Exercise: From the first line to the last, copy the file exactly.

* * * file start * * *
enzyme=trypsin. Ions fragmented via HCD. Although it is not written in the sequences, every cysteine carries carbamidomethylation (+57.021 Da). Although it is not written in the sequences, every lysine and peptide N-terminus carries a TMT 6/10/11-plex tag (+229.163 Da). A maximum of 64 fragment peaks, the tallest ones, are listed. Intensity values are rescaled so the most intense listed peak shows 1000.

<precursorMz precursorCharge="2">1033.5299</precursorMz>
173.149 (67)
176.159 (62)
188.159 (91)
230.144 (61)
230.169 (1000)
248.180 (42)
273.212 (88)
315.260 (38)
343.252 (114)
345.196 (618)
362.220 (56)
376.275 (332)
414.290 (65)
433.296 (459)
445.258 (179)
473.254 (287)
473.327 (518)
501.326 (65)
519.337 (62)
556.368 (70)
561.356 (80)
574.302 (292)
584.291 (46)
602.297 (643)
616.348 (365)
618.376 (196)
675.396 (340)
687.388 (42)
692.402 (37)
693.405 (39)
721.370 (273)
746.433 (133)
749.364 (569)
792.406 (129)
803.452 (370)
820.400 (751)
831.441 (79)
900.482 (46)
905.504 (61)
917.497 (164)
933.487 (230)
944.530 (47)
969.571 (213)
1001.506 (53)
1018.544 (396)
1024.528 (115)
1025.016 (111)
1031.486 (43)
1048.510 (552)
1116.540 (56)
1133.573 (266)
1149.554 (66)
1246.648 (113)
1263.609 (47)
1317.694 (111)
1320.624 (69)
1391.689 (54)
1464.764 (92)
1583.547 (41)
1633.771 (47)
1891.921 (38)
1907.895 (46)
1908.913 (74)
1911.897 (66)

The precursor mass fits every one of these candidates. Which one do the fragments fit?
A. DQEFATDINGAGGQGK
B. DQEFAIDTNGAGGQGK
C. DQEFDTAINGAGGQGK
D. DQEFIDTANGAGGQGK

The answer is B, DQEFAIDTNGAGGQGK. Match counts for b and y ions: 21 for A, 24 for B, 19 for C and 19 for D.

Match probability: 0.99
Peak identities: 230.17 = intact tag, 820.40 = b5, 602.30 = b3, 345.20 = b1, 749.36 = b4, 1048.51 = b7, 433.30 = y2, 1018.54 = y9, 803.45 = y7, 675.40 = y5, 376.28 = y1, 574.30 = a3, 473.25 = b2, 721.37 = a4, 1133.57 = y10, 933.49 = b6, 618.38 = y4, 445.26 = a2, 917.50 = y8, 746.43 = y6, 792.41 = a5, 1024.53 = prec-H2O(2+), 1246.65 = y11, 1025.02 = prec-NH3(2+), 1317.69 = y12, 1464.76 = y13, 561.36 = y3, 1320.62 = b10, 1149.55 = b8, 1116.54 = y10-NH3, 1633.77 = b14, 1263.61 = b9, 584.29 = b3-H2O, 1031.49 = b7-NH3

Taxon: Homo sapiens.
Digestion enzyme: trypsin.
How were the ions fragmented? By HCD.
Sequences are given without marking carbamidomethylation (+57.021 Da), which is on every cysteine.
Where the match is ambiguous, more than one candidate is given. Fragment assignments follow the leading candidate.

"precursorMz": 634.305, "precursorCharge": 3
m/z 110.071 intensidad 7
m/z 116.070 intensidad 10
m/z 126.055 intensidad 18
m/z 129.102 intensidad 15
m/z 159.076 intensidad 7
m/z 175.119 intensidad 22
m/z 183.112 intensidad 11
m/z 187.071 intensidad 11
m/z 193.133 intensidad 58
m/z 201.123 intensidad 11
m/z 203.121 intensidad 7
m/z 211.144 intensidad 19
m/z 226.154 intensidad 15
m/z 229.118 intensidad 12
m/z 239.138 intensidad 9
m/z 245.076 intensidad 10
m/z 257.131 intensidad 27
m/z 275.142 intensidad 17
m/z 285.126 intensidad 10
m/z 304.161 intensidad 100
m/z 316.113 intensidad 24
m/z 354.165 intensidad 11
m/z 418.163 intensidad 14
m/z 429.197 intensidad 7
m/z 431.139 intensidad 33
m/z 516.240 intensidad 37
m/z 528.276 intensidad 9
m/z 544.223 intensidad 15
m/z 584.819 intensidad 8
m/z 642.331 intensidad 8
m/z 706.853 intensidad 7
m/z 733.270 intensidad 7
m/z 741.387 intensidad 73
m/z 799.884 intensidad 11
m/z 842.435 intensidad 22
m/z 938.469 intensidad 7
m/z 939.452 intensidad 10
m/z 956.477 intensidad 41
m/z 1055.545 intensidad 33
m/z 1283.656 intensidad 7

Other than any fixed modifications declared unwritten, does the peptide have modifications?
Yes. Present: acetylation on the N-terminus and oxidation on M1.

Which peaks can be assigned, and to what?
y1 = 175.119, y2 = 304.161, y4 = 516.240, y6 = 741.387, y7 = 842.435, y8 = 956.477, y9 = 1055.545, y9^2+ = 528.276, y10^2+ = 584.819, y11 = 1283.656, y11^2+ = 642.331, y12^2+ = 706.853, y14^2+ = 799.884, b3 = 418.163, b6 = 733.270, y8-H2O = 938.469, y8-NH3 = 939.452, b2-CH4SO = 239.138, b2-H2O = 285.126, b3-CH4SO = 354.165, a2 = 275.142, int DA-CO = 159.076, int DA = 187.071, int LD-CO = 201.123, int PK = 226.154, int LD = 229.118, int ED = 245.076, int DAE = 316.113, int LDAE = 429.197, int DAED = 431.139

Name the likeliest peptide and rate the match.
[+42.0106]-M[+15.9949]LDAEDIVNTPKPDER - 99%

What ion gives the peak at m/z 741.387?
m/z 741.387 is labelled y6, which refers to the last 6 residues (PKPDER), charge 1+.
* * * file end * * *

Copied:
enzyme=trypsin. Ions fragmented via HCD. Although it is not written in the sequences, every cysteine carries carbamidomethylation (+57.021 Da). Although it is not written in the sequences, every lysine and peptide N-terminus carries a TMT 6/10/11-plex tag (+229.163 Da). A maximum of 64 fragment peaks, the tallest ones, are listed. Intensity values are rescaled so the most intense listed peak shows 1000.

<precursorMz precursorCharge="2">1033.5299</precursorMz>
173.149 (67)
176.159 (62)
188.159 (91)
230.144 (61)
230.169 (1000)
248.180 (42)
273.212 (88)
315.260 (38)
343.252 (114)
345.196 (618)
362.220 (56)
376.275 (332)
414.290 (65)
433.296 (459)
445.258 (179)
473.254 (287)
473.327 (518)
501.326 (65)
519.337 (62)
556.368 (70)
561.356 (80)
574.302 (292)
584.291 (46)
602.297 (643)
616.348 (365)
618.376 (196)
675.396 (340)
687.388 (42)
692.402 (37)
693.405 (39)
721.370 (273)
746.433 (133)
749.364 (569)
792.406 (129)
803.452 (370)
820.400 (751)
831.441 (79)
900.482 (46)
905.504 (61)
917.497 (164)
933.487 (230)
944.530 (47)
969.571 (213)
1001.506 (53)
1018.544 (396)
1024.528 (115)
1025.016 (111)
1031.486 (43)
1048.510 (552)
1116.540 (56)
1133.573 (266)
1149.554 (66)
1246.648 (113)
1263.609 (47)
1317.694 (111)
1320.624 (69)
1391.689 (54)
1464.764 (92)
1583.547 (41)
1633.771 (47)
1891.921 (38)
1907.895 (46)
1908.913 (74)
1911.897 (66)

The precursor mass fits every one of these candidates. Which one do the fragments fit?
A. DQEFATDINGAGGQGK
B. DQEFAIDTNGAGGQGK
C. DQEFDTAINGAGGQGK
D. DQEFIDTANGAGGQGK

The answer is B, DQEFAIDTNGAGGQGK. Match counts for b and y ions: 21 for A, 24 for B, 19 for C and 19 for D.

Match probability: 0.99
Peak identities: 230.17 = intact tag, 820.40 = b5, 602.30 = b3, 345.20 = b1, 749.36 = b4, 1048.51 = b7, 433.30 = y2, 1018.54 = y9, 803.45 = y7, 675.40 = y5, 376.28 = y1, 574.30 = a3, 473.25 = b2, 721.37 = a4, 1133.57 = y10, 933.49 = b6, 618.38 = y4, 445.26 = a2, 917.50 = y8, 746.43 = y6, 792.41 = a5, 1024.53 = prec-H2O(2+), 1246.65 = y11, 1025.02 = prec-NH3(2+), 1317.69 = y12, 1464.76 = y13, 561.36 = y3, 1320.62 = b10, 1149.55 = b8, 1116.54 = y10-NH3, 1633.77 = b14, 1263.61 = b9, 584.29 = b3-H2O, 1031.49 = b7-NH3

Taxon: Homo sapiens.
Digestion enzyme: trypsin.
How were the ions fragmented? By HCD.
Sequences are given without marking carbamidomethylation (+57.021 Da), which is on every cysteine.
Where the match is ambiguous, more than one candidate is given. Fragment assignments follow the leading candidate.

"precursorMz": 634.305, "precursorCharge": 3
m/z 110.071 intensidad 7
m/z 116.070 intensidad 10
m/z 126.055 intensidad 18
m/z 129.102 intensidad 15
m/z 159.076 intensidad 7
m/z 175.119 intensidad 22
m/z 183.112 intensidad 11
m/z 187.071 intensidad 11
m/z 193.133 intensidad 58
m/z 201.123 intensidad 11
m/z 203.121 intensidad 7
m/z 211.144 intensidad 19
m/z 226.154 intensidad 15
m/z 229.118 intensidad 12
m/z 239.138 intensidad 9
m/z 245.076 intensidad 10
m/z 257.131 intensidad 27
m/z 275.142 intensidad 17
m/z 285.126 intensidad 10
m/z 304.161 intensidad 100
m/z 316.113 intensidad 24
m/z 354.165 intensidad 11
m/z 418.163 intensidad 14
m/z 429.197 intensidad 7
m/z 431.139 intensidad 33
m/z 516.240 intensidad 37
m/z 528.276 intensidad 9
m/z 544.223 intensidad 15
m/z 584.819 intensidad 8
m/z 642.331 intensidad 8
m/z 706.853 intensidad 7
m/z 733.270 intensidad 7
m/z 741.387 intensidad 73
m/z 799.884 intensidad 11
m/z 842.435 intensidad 22
m/z 938.469 intensidad 7
m/z 939.452 intensidad 10
m/z 956.477 intensidad 41
m/z 1055.545 intensidad 33
m/z 1283.656 intensidad 7

Other than any fixed modifications declared unwritten, does the peptide have modifications?
Yes. Present: acetylation on the N-terminus and oxidation on M1.

Which peaks can be assigned, and to what?
y1 = 175.119, y2 = 304.161, y4 = 516.240, y6 = 741.387, y7 = 842.435, y8 = 956.477, y9 = 1055.545, y9^2+ = 528.276, y10^2+ = 584.819, y11 = 1283.656, y11^2+ = 642.331, y12^2+ = 706.853, y14^2+ = 799.884, b3 = 418.163, b6 = 733.270, y8-H2O = 938.469, y8-NH3 = 939.452, b2-CH4SO = 239.138, b2-H2O = 285.126, b3-CH4SO = 354.165, a2 = 275.142, int DA-CO = 159.076, int DA = 187.071, int LD-CO = 201.123, int PK = 226.154, int LD = 229.118, int ED = 245.076, int DAE = 316.113, int LDAE = 429.197, int DAED = 431.139

Name the likeliest peptide and rate the match.
[+42.0106]-M[+15.9949]LDAEDIVNTPKPDER - 99%

What ion gives the peak at m/z 741.387?
m/z 741.387 is labelled y6, which refers to the last 6 residues (PKPDER), charge 1+.